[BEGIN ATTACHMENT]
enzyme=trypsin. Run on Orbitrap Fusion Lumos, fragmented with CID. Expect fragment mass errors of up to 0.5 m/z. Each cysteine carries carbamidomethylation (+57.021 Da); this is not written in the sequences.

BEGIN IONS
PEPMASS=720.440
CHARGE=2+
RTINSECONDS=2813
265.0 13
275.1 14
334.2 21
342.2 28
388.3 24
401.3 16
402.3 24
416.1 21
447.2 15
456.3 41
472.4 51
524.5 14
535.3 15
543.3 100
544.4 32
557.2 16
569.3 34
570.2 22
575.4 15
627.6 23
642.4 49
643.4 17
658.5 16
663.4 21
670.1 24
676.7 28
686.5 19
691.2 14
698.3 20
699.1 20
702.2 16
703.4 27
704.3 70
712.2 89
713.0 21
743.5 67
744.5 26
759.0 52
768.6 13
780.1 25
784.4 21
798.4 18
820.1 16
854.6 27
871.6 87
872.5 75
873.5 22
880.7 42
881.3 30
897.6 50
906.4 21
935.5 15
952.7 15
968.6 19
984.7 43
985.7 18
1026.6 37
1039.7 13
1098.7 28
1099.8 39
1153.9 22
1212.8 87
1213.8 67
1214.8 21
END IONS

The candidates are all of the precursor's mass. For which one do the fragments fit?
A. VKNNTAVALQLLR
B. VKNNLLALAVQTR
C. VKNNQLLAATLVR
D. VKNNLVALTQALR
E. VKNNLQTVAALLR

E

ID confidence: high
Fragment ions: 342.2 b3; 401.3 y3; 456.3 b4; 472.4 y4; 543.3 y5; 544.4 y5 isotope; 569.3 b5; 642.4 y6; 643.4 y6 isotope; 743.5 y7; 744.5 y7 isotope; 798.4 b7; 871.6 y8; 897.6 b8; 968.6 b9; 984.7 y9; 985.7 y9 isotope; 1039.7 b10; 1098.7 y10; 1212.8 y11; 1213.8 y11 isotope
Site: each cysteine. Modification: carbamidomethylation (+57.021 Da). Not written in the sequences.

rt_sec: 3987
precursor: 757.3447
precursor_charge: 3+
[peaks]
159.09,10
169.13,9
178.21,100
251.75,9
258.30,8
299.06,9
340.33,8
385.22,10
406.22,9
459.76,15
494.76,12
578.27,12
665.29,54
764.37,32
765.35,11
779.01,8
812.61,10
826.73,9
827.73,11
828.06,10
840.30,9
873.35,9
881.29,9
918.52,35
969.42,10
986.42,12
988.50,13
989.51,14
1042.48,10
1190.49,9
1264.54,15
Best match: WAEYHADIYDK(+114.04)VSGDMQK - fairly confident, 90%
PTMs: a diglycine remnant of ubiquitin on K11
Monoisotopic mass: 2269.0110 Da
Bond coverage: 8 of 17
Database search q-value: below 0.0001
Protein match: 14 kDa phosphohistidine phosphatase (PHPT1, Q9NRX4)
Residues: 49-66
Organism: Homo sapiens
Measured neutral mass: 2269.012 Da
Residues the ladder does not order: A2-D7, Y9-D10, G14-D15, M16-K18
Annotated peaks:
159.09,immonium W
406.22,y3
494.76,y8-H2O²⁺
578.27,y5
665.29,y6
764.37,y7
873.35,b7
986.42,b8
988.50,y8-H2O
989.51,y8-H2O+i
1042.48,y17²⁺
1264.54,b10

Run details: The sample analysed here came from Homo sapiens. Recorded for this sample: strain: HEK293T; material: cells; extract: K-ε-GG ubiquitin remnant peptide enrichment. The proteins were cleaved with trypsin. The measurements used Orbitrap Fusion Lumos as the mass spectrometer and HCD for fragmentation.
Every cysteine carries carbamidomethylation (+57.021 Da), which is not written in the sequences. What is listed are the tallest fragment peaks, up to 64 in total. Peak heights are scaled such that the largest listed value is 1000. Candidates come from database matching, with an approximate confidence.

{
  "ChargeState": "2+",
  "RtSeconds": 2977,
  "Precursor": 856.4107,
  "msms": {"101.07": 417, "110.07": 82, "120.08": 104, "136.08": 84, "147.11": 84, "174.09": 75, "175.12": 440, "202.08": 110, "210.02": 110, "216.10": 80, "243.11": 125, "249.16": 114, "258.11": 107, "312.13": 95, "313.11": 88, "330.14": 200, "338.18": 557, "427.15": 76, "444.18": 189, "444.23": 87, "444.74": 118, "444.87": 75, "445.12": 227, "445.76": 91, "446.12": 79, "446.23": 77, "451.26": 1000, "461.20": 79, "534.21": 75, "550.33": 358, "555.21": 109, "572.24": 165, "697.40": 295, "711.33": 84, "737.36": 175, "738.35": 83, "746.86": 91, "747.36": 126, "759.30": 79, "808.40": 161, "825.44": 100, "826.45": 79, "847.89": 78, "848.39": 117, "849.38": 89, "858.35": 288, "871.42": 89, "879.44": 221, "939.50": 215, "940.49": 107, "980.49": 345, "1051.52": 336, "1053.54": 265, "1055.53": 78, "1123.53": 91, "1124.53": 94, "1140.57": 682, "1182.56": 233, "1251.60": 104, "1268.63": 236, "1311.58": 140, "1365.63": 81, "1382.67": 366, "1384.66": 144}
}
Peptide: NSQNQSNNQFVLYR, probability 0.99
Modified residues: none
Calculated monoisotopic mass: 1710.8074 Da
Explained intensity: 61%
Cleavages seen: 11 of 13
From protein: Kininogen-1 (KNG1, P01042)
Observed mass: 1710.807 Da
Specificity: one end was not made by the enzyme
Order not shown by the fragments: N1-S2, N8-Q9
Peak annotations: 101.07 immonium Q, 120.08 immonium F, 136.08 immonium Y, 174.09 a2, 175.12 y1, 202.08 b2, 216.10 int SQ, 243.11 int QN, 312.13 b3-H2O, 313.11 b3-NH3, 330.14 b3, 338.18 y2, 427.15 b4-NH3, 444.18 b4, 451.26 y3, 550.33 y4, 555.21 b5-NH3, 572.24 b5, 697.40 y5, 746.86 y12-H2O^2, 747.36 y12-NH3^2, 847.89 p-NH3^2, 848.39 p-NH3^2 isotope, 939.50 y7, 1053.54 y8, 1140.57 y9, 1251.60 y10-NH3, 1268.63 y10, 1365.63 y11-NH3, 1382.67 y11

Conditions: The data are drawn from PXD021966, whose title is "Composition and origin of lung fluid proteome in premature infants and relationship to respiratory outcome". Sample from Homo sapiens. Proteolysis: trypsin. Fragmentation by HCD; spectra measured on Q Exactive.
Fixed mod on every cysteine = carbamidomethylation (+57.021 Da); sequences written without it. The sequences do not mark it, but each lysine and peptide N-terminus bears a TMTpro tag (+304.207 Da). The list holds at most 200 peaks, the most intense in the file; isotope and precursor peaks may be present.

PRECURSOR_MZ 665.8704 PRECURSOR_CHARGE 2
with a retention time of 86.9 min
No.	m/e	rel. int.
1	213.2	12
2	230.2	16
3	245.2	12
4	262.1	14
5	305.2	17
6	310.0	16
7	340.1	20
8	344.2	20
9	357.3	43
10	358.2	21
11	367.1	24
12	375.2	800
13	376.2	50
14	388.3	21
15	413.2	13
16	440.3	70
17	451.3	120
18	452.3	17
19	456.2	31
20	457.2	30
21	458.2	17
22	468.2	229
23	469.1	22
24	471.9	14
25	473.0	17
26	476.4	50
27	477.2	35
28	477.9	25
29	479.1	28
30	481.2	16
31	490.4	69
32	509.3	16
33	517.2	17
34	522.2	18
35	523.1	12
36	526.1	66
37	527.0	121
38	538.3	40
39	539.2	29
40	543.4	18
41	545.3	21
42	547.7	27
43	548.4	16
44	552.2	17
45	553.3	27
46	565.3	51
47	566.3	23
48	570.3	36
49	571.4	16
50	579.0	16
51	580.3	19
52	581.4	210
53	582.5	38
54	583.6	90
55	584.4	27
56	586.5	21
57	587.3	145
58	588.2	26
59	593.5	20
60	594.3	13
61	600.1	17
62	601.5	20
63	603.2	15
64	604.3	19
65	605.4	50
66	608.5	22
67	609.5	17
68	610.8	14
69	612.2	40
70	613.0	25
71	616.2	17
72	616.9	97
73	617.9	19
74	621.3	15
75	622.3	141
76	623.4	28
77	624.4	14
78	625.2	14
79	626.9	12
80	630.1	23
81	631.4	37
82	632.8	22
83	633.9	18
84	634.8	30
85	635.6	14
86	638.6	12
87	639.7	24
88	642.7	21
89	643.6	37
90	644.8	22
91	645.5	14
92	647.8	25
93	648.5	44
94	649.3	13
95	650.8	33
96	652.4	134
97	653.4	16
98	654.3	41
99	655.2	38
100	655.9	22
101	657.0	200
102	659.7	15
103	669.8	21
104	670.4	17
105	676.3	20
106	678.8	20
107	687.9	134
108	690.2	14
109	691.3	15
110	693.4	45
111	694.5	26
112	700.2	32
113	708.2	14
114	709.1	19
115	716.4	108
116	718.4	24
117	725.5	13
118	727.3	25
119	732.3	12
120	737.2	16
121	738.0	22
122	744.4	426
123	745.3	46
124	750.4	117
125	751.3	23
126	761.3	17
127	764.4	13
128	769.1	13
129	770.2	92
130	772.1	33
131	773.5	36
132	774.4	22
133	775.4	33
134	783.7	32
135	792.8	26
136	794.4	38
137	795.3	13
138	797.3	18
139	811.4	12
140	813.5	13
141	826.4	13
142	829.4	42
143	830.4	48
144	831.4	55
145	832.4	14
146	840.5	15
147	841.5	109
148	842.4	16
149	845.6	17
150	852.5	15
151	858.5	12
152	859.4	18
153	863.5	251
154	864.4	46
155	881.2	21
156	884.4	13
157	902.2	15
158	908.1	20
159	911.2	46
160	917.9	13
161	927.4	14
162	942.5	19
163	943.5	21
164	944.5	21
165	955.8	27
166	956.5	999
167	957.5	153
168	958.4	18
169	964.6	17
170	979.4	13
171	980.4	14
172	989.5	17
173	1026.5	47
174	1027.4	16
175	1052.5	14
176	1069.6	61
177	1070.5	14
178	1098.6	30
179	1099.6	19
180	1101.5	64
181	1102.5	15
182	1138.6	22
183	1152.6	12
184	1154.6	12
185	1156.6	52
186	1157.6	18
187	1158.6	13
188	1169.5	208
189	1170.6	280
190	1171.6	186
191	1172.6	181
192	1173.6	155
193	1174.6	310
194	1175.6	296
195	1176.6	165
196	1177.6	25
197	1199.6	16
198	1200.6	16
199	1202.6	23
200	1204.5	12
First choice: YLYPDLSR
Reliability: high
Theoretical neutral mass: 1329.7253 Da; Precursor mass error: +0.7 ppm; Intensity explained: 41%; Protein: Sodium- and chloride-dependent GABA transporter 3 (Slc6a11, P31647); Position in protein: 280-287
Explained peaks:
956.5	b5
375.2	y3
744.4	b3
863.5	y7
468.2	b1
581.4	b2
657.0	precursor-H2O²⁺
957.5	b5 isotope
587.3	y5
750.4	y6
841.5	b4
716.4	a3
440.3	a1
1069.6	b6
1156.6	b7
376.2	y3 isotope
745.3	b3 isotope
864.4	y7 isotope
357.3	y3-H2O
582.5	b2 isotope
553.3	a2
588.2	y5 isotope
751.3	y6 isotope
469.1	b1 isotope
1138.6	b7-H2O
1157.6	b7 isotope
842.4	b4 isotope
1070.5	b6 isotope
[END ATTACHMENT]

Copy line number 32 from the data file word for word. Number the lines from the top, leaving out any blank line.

686.5 19